The Boomer lamp consists of a high-powered central LED pumping out a claimed 55/30 lumens (front/rear) with two smaller siblings either side on the rear for improved peripheral visibility. Engaging the light and toggling between the four (strobe pulse, random strobe, steady) modes can feel remote, especially in heavily padded winter gloves but is easier than I expected from the saddle.

Output is generally very good with a very bright beam, see below for our comparative graphs of the front light. It's not as bright as the Blackburn Flea at its centre, but with a useful beam spread (wider than the Flea's) in all modes -easily sufficient for round town and okay for the odd rural lane; simply adjust the settings to suit purpose and/or economy. Weather seals are fairly robust, surviving a really concerted blast from the garden hose and repeated, torrential cloudbursts alike, although it's important to make sure that the silicone housing is properly seated. Anecdotes suggest the earlier generation were susceptible to vibration, causing erratic shut-downs/start ups but to date, regular and spirited green laning (which is a hard test for what is basically a commuter light) has had no obvious effect on this one.

Our rear light has seemed prone to annoying phantom engagements in pockets and bags, although we had the same issue with the non-USB unit front light we tested. and Knog assured us it was a faulty batch, replaceable under warranty. That's the most likely explanation here too – this is an early production light as was our previous test model. Another possibility is that this this could have inadvertently been caused by one of the USB Boomer's clever features, its in-built battery protection. This light uses a Li-Ion battery and which if you are not going to be using it for extended periods of time is best left at 50 per cent charge to preserve the battery life. To help you knock it back to 50 per cent in these situations simply charge the light up to 100 per cent and hold the button down for five seconds which turns on the light and shuts it off when the battery runs down to 50 per cent. Clever, but possibly too clever if this is why it turns on when shoved in to your bag with a load of other commuter gubbins.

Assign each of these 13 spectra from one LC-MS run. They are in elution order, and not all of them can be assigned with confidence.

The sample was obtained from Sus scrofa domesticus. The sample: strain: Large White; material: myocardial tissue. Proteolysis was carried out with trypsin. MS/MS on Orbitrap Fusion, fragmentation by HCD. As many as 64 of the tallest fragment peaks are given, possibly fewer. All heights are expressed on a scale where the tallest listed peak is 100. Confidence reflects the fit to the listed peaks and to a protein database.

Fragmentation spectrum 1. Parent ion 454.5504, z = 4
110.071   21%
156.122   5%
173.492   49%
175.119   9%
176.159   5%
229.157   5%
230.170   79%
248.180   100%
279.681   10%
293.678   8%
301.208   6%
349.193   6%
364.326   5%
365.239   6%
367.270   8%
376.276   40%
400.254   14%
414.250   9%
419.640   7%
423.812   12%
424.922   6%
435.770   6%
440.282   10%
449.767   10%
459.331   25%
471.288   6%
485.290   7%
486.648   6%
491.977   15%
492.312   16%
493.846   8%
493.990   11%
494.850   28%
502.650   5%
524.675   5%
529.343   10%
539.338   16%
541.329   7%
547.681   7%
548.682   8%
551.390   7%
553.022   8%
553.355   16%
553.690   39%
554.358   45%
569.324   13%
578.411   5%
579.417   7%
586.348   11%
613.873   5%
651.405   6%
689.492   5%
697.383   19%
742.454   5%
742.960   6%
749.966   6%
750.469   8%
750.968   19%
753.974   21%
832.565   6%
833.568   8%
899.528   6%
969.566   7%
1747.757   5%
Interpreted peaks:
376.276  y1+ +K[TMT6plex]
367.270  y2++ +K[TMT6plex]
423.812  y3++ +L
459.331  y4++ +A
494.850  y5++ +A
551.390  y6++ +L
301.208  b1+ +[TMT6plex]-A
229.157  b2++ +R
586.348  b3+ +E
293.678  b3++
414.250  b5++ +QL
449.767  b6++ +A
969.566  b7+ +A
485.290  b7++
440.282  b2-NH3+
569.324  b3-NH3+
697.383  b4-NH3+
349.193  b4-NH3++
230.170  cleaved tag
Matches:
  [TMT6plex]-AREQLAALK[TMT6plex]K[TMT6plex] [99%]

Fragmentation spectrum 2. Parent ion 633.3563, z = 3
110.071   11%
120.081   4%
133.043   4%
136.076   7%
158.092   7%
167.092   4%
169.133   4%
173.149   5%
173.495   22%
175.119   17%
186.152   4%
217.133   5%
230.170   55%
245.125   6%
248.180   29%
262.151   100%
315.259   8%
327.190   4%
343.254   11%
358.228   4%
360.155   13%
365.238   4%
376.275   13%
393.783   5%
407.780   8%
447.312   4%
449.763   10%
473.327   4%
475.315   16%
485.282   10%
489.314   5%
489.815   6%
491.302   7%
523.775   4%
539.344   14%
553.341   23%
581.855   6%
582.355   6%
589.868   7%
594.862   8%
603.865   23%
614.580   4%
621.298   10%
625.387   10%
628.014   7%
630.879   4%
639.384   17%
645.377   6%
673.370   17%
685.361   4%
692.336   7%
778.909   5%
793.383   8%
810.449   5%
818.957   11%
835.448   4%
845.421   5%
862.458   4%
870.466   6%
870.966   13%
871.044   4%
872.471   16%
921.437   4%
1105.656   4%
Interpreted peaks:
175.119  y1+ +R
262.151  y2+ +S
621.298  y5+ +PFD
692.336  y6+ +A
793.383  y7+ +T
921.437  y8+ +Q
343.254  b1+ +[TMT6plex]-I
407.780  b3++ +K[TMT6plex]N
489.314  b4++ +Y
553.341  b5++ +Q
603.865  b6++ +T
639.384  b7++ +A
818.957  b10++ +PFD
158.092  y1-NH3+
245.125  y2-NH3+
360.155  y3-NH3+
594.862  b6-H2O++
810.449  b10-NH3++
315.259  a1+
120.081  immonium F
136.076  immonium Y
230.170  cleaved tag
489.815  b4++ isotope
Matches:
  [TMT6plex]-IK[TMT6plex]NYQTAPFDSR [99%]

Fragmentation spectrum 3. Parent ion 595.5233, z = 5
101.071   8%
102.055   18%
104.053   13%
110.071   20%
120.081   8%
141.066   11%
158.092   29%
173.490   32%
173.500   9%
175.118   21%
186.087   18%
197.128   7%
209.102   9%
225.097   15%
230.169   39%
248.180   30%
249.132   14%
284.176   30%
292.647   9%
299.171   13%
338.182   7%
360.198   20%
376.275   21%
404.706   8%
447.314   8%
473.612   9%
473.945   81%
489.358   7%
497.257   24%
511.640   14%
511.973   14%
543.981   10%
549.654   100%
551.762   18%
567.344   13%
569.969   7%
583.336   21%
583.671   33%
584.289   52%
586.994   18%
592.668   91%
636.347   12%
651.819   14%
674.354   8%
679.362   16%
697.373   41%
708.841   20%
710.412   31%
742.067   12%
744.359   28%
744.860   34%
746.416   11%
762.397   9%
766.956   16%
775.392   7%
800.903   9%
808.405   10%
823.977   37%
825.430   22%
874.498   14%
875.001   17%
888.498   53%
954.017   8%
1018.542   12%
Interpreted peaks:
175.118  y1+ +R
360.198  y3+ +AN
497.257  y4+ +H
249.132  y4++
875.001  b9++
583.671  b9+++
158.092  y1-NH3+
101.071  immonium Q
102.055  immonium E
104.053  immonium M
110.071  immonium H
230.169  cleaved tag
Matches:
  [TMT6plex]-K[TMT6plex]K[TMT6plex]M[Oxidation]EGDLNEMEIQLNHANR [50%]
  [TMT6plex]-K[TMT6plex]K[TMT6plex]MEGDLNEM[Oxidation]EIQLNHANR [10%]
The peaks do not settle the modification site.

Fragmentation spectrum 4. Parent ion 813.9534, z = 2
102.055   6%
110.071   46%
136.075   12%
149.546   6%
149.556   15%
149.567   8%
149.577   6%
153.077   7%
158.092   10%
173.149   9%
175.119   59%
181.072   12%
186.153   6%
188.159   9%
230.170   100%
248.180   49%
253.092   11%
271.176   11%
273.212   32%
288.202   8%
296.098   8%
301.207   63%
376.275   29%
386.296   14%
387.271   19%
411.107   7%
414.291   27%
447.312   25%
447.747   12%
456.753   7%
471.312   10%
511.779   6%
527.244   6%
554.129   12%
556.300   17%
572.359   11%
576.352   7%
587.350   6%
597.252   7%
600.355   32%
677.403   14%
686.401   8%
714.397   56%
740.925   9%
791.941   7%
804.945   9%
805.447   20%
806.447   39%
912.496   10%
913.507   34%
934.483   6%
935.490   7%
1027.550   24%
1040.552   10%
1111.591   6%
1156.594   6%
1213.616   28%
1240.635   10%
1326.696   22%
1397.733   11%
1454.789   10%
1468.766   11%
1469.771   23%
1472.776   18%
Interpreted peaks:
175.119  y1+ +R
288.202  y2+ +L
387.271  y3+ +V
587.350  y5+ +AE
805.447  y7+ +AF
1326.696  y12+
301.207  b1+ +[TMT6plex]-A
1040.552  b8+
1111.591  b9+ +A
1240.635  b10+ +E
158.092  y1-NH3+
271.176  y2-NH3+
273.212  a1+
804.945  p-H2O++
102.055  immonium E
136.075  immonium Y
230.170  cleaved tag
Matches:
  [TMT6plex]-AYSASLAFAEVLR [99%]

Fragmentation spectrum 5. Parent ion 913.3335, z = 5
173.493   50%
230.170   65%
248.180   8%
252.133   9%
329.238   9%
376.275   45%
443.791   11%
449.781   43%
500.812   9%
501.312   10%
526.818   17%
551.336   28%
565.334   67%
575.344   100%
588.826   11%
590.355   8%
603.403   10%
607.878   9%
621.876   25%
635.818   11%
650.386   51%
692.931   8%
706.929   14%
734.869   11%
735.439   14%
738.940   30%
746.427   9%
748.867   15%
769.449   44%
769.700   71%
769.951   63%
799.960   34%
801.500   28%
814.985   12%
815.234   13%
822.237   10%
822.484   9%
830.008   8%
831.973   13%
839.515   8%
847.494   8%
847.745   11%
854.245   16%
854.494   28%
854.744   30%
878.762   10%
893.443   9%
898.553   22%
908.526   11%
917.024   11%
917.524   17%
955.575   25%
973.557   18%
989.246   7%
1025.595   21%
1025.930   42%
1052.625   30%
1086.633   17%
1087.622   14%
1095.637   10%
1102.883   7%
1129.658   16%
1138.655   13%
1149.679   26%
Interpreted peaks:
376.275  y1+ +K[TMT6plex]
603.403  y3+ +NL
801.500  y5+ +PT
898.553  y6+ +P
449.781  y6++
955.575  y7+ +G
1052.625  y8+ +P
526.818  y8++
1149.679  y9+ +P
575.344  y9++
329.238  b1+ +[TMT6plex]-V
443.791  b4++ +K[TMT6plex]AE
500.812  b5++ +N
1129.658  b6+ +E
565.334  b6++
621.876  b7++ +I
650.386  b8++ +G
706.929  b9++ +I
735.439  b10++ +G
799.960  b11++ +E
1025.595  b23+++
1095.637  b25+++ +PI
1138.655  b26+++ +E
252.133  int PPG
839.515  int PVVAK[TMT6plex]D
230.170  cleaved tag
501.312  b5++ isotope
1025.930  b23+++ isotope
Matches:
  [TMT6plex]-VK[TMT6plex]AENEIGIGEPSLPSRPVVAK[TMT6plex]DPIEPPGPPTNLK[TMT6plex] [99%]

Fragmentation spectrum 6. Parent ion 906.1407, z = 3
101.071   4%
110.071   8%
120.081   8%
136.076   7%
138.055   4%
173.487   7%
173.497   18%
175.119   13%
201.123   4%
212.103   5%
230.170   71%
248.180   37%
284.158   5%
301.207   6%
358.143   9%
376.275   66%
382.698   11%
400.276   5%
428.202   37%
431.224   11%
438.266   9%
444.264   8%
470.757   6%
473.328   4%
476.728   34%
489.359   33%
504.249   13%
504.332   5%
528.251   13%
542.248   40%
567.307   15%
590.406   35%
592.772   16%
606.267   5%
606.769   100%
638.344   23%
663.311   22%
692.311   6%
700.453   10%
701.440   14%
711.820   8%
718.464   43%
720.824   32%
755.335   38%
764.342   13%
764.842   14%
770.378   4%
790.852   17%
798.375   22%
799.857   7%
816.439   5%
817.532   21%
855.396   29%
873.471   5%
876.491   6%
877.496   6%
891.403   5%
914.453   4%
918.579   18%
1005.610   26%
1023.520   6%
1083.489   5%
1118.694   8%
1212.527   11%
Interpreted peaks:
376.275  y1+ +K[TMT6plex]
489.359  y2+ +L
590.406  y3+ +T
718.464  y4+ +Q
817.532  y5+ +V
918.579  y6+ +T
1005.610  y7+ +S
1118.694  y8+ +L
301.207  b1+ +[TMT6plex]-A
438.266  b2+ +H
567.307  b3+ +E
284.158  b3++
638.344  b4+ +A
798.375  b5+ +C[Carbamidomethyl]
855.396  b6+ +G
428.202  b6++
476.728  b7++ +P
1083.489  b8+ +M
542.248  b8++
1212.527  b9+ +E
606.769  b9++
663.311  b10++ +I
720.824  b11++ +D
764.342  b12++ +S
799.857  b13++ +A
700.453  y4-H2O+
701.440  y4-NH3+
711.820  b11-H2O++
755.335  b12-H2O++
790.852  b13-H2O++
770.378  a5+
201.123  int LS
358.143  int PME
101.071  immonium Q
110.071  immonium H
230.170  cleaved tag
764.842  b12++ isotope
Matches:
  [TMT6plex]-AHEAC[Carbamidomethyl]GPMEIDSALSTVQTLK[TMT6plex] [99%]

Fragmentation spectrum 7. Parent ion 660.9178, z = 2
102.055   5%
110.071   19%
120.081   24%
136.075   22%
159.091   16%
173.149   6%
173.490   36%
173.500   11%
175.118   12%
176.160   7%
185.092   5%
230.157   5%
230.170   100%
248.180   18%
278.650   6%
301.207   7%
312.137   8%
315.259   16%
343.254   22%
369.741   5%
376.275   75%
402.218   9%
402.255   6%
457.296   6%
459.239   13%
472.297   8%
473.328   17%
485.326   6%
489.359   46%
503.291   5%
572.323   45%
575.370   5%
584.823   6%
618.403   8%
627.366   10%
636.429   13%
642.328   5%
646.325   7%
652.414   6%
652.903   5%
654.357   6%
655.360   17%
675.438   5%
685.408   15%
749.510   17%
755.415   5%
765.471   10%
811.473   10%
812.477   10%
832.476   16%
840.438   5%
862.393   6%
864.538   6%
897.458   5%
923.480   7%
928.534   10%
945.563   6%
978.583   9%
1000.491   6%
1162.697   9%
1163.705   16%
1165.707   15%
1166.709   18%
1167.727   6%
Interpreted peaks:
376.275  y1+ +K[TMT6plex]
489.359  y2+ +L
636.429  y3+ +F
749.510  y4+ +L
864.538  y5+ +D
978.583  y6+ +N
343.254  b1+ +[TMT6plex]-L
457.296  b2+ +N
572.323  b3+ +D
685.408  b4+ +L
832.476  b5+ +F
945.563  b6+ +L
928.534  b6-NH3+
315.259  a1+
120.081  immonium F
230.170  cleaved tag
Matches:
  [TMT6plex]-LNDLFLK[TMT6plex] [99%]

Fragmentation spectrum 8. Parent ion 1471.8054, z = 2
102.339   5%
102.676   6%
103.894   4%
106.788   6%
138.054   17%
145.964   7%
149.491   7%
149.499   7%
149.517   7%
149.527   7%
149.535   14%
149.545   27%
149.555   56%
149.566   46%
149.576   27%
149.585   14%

On list price the Boomer stacks up pretty well against the competition, the Electron Backupz we reviewed recently being £34.99 list although it could be found for a lot less online – something which could also be said about the USB Boomer's non-rechargeable sibling which lists at £24.99 but can certainly be found for a lot less than that. The front Boomer USB is a couple of quid more than the rear, at £33.99. Given that these type of lights are so often discounted it is harder to judge them on value, although we would say that judged on their list price all of the USB rechargeable back up lights are pricey.